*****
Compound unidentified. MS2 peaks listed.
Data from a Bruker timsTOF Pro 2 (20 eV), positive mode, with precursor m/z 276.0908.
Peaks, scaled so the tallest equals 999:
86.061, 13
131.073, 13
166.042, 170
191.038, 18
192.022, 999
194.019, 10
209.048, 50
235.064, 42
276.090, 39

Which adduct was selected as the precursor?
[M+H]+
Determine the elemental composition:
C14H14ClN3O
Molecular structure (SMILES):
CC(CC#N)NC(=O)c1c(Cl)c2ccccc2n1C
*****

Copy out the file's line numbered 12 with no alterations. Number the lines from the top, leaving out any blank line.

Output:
276.090, 39